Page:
Determination of thoracic and lumbar spinal processes by their percentage position between C7 and the PSIS level
- Equal contributors
Zurich University of Applied Sciences, Institute of Physiotherapy, Research & Development, Technikumstrasse 71, 8401, Winterthur, Switzerland
BMC Research Notes 2013, 6:58 doi:10.1186/1756-0500-6-58Published: 11 February 2013
Accurate measurements of spinal movement require reliable determination of anatomical landmarks. Current methods of identifying these are not sufficiently reliable or valid for this purpose. A reliable and convenient method of placing markers on selected vertebra is needed to compare measurements between different testers, subjects and sessions.
Two testers palpated T4, T7, T10, L1 and L4 spinal processes according to established criteria. They measured the position of spinal processes between C7 and the Posterior Superior Iliac Spine (PSIS) at the Pelvis independently using a flexible ruler placed on the spine. Subjects with a wide range of body heights but without visible spinal deformities were recruited for measurements. Reliability was calculated using absolute and relative values. Mean percentage position and 95% Confidence Intervals were calculated using the mean of both testers’ measurement for all subjects.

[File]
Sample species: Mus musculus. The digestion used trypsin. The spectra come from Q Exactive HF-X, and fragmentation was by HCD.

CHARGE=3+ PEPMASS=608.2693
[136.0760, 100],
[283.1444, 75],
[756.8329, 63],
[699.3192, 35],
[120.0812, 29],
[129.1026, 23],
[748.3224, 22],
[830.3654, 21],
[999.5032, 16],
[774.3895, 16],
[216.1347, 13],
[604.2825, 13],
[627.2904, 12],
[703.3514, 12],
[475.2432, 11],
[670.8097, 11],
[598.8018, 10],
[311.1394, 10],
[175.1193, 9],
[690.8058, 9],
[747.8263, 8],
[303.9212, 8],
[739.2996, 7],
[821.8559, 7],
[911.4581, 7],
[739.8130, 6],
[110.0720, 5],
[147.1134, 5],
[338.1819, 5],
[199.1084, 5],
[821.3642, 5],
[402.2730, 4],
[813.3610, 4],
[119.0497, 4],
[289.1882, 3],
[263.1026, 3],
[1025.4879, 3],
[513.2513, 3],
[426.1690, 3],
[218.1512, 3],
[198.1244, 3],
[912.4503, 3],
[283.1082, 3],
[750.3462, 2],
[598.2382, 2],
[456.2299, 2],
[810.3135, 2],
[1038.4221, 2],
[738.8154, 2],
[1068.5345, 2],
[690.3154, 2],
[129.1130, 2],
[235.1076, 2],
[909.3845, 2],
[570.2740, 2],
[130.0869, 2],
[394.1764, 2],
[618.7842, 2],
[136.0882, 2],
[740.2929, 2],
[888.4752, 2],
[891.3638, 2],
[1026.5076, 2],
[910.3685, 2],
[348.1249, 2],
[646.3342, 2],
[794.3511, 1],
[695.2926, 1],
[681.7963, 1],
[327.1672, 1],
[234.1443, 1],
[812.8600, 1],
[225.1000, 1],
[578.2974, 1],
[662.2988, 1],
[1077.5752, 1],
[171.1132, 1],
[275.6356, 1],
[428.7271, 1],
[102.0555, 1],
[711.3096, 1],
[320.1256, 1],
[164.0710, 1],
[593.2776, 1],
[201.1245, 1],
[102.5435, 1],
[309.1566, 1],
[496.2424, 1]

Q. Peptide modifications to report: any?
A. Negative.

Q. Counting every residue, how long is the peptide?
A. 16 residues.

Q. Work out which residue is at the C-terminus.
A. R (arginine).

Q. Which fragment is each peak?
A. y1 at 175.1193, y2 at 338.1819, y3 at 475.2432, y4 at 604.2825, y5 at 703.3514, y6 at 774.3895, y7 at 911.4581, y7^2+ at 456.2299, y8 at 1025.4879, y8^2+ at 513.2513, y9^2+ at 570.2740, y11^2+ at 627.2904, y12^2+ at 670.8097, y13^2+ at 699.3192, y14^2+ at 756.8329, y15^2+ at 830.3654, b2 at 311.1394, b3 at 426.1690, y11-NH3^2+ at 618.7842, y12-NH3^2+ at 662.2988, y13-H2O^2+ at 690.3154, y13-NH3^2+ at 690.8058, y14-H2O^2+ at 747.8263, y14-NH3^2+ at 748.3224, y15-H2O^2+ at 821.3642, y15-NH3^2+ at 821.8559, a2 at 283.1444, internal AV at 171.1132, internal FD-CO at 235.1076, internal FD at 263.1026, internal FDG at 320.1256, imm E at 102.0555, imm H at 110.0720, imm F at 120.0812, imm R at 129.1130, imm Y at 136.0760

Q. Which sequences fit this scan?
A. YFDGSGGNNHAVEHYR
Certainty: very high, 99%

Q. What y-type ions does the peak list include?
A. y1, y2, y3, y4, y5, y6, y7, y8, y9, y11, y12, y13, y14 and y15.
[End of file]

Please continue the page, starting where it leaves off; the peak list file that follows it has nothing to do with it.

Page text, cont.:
Twenty-two subjects participated. The mean distance between C7 and the PSIS level was 50.9 cm (SD: 3.5 cm). Relative reliability for all spinal processes was almost perfect (ICC: > 0.9). Absolute reliability values showed high agreement between testers. Percentage position of T4 was found to be situated 21% along the distance between C7 and the PSIS level, T7 at 39%, T10 at 54.1%, L1 at 70.9% and L4 at 86.1% accordingly. 95% Confidence intervals around mean percentage positions had a maximum at L1 with 2.8% range from upper to lower limit.
The distance of three thoracic and two lumbar spinal processes can be reliably and accurately measured by independent testers, using a flexible ruler. Percentage positions between C7 and PSIS level correspond to spinal processes for subjects without visible deformities in the sagittal and frontal plane.